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City Directors Divulge Secret Votes in Effort to End Furor

December 25, 1986|ASHLEY DUNN | Times Staff Writer

PASADENA — Three city directors who had refused to divulge how they voted in a secret ballot two weeks ago relented Tuesday and named their choices, saying they are sorry the incident happened and want to end the controversy.

Directors Jo Heckman, William Thomson and Loretta Thompson-Glickman said in a joint statement that they had hoped the issue of the secret vote appointing William Cathey to a vacant seat on the Board of Directors would fade away so the city could get on with more important issues.

But continuing news articles over the last two weeks convinced them that the only way to end the controversy was to let the public know how they voted.

'Put Aside This Matter'

"In view of the continuing objection by the press . . . we are making this statement in an effort to put aside this matter," the three directors said in their statement. "There are simply too many significant issues before the community to allow this to divert attention from the significant issues."

Thomson said he hopes the disclosure of how the three voted will end the controversy once and for all and allow the board to get on with its work.

"I don't know what else remains to be done, or what anyone would want to come from us now," he said. "This is the last step we're in a position to take."

The vote took place on Dec. 8 while the board was deciding whom to appoint to the seat vacated by William Bogaard. Bogaard resigned last month to devote more time to his job as executive vice president and general counsel for First Interstate Bancorp.

Took Secret Vote

Just before the vote, Mayor John Crowley announced that board members would not have to reveal whom they voted for. Instead, each board member marked an unsigned ballot and put it into a large envelope.

While Crowley and directors Rick Cole and Jess Hughston divulged after the meeting whom they voted for, Thompson-Glickman, Heckman and Thomson refused, saying it was no one's business.

According to the statement Tuesday, Thomson voted for former Board of Education President Kathryn Nack on the first of two secret votes taken by the board. The first vote resulted in a 3-3 tie between Nack and Cathey.

Thomson said he then switched his vote on the second ballot to Cathey--giving him a 4-2 majority--to avoid another tie.

Thomson said that if he had not switched his vote, the board would have been forced to break the tie by drawing lots between the six candidates who were vying for the vacant seat, even though Cathey and Nack were the only candidates to receive any votes from the board. Thomson said picking a successor by lots would have been inappropriate.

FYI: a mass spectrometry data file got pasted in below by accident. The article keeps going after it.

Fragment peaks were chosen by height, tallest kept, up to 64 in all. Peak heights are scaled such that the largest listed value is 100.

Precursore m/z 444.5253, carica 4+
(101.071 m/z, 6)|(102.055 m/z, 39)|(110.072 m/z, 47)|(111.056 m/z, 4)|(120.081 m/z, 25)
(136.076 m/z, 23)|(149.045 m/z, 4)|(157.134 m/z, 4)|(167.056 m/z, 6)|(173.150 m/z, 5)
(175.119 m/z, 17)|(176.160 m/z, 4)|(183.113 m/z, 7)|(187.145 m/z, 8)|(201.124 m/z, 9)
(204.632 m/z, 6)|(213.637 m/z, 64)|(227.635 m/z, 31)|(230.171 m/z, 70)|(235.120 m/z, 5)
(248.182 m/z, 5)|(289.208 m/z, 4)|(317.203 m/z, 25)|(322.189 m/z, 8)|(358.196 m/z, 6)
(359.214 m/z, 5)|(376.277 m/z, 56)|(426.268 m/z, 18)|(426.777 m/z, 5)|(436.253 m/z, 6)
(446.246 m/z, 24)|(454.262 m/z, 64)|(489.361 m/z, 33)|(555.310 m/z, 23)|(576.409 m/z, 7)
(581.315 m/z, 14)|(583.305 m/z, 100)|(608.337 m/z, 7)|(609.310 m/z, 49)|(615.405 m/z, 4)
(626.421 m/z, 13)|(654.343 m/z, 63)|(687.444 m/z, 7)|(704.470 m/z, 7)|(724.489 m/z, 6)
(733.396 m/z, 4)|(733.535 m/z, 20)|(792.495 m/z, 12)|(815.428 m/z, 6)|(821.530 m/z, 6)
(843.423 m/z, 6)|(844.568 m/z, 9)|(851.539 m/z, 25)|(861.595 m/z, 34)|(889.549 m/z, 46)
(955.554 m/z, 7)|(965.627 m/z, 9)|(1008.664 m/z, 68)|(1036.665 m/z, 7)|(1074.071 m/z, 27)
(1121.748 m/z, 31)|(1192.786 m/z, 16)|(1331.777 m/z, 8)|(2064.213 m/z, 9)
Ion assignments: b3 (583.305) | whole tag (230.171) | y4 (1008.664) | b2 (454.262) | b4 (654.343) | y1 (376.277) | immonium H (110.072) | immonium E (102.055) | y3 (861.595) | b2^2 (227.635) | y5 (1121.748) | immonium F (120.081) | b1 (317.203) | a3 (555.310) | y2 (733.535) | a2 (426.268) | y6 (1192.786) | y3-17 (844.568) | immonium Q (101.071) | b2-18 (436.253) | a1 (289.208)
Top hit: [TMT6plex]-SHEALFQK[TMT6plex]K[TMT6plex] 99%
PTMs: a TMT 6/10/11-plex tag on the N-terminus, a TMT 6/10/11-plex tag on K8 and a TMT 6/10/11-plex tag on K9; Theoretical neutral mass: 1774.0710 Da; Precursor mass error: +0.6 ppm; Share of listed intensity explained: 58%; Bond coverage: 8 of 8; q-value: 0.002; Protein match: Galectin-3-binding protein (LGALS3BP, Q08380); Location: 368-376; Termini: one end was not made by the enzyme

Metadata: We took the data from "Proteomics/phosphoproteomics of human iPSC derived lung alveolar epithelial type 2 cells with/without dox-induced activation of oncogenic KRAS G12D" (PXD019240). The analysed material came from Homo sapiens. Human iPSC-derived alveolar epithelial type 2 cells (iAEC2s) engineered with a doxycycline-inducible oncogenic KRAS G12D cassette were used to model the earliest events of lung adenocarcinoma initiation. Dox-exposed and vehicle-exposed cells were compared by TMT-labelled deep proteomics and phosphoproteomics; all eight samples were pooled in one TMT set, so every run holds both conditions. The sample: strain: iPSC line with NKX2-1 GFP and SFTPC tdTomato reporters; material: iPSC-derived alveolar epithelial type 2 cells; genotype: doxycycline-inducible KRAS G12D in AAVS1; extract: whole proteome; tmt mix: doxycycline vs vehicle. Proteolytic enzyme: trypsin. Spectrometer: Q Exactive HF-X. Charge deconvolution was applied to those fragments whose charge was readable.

According to the statement, Thompson-Glickman voted for Cathey on both ballots. She cited his consistent support for revitalizing northwest Pasadena and his "balanced approach" in making decisions.

Heckman, who proposed the secret ballot, voted for Nack on both ballots, saying Nack already had demonstrated her leadership and ability to handle the workload of a city director during her tenure on the Board of Education.

Of the three other board members, Crowley voted for Nack on both ballots, and Cole and Hughston voted for Cathey on both ballots.

Unanimous Vote

The board followed its two secret votes with an officially recorded unanimous vote appointing Cathey to the vacant seat.

Thomson said he, Thompson-Glickman and Heckman first thought about divulging how they voted last week after a board meeting at which each board member spoke out on the secret vote.

"It was an attempt to answer the questions and move on to other things," he said, adding that most residents he talked to supported the reasons given for taking a secret vote.

Heckman said the board's discussion last week had no affect on dispelling the controversy and left board members wringing their hands over what to do.

"I really thought it would die out," she said. "God, I've really had it."

'Tempest in Teapot'

Both Heckman and Thomson said they regretted the vote that turned into what Thomson called a "tempest in a teapot." Thompson-Glickman could not be reached for comment.

Heckman said City Atty. Victor Kaleta had advised board members that the secret vote did not violate the state's open-meeting law, called the Brown Act, that requires city governments to conduct their business in public.

However, board members later learned of an opinion from the attorney general's office on a similar vote that cast doubt on the legality of the procedure.

"Maybe if we had all the facts we would have done something different," Heckman said. "But we didn't."

Thomson added, "I regret we went down this path when we didn't have to."

Nothing Wrong

While both Heckman and Thomson said they regretted the controversy that followed the vote, they said they do not believe they did anything wrong.

Thomson said the board was not trying to hide anything from the public and only wanted to pick the best candidate for the vacant seat without alienating the other candidates.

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